It’s October! Where did the summer go? If you have kids that only means one thing…time to do some Halloween prepping. Time to ask daily what costume your child wants to wear because if they are anything like mine that answer will change 200 times before Halloween. Once the decision is made, you have to figure out if you are making or buying a costume.
One year I decided to make costumes for the girls because my youngest wanted to be Marshall from Paw Patrol and I wanted to give her a girly spin on the costume. Never again! (Except for when she asks to be very obscure characters like this years request to be Gil from Disney Descendants 2. Gil, really?) It took me so long to make those costumes but it did save hundreds of dollars compared to buying them from Etsy.
As a kid, nothing is better than getting to dress up in your favorite character and go house to house collecting free candy. FREE CANDY! You just show up at people’s houses and they GIVE you candy.
However, if you have food allergies or have a child with food allergies it can be a stressful event. The good news is there are ways to put the fun back in to Halloween.
If you haven’t heard of the Teal Pumpkin Project you must check it out whether you know someone that has food allergies or not. If you see a teal pumpkin in front of someone’s house or a posted sign in their window that means they have allergy friendly treats. On the website, people participating can even mark their house so you can plan your allergy friendly route ahead of time.
Take some allergy friendly treats to friends, families, neighbor’s houses ahead of time so your child has something safe to get when they arrive.
Focus on the candies that are “safe” which are usually things like Skittles, Starbursts, Nerds, suckers and gummy candies. However, if there isn’t a label to indicate if they are safe then don’t take that chance. Make it exciting when they receive these candies instead of being bummed when they get another candy they can’t eat.
Remind your child throughout Trick or Treating what treats are safe for them to enjoy.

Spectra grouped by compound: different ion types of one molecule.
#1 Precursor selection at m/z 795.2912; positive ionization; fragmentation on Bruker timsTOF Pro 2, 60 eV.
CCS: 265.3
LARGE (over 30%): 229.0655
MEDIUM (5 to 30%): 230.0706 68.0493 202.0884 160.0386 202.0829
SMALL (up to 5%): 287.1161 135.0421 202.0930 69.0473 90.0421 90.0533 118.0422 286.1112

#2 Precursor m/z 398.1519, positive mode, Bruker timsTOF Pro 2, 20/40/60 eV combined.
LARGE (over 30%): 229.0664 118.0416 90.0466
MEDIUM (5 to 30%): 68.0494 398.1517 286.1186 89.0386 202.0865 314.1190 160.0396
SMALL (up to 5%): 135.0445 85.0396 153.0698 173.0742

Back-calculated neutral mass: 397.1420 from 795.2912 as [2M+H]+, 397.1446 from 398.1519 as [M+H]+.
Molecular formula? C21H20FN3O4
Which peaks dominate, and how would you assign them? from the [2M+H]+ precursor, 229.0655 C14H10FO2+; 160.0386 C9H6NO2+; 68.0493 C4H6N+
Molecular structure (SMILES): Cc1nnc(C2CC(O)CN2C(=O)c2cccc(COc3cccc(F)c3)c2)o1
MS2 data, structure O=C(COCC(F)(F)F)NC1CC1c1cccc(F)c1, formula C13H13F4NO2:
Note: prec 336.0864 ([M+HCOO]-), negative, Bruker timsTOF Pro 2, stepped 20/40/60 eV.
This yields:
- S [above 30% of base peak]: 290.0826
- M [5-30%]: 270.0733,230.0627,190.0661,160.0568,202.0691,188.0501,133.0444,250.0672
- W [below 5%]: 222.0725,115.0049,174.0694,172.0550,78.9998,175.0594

Make some special traditions of your own that focus on something other than the Trick or Treating candies such as decorating the house all out, visiting haunted houses, hay rides, painting and carving pumpkins, “boo”ing your neighbors, and don’t forget passing out candy and seeing all the other kids costumes is fun too!
Make dressing up extra special. Maybe go that extra mile on your child’s costume to really make them stand out. Get the whole family to dress up in the same costume theme.
At the end of the night, make two piles. One of treats that are safe to eat and the other of treats to get rid of. Get rid of treats by trading with siblings or other friends or my favorite is to donate them. There are several dentists in my area that take donated candy to send to the troops and in return you enter a raffle to win prizes. Here’s a link for an article on how to donate candy: https://www.today.com/parents/how-donate-halloween-candy-good-cause-t117994
Here are some ideas for allergy friendly items:
Glow sticks, wands, or jewelry. This is my favorite choice because it also makes it easier to keep track of your child in the dark.
Plastic spider rings, vampire teeth, slap bracelets
Coloring pages and crayons
Pens, pencils, erasers
Books. Seems odd to be on the list and costly but one year my kids got a tiny Charlie Brown book and they LOVED it.
Stickers or temporary tattoos
Snack bags of chips, crackers, fruit snacks
Play dough or slime
Let me know what your favorite allergy friendly treats and Halloween traditions are.
Also, if you have any advise on a Gil costume this Mom could use some serious help!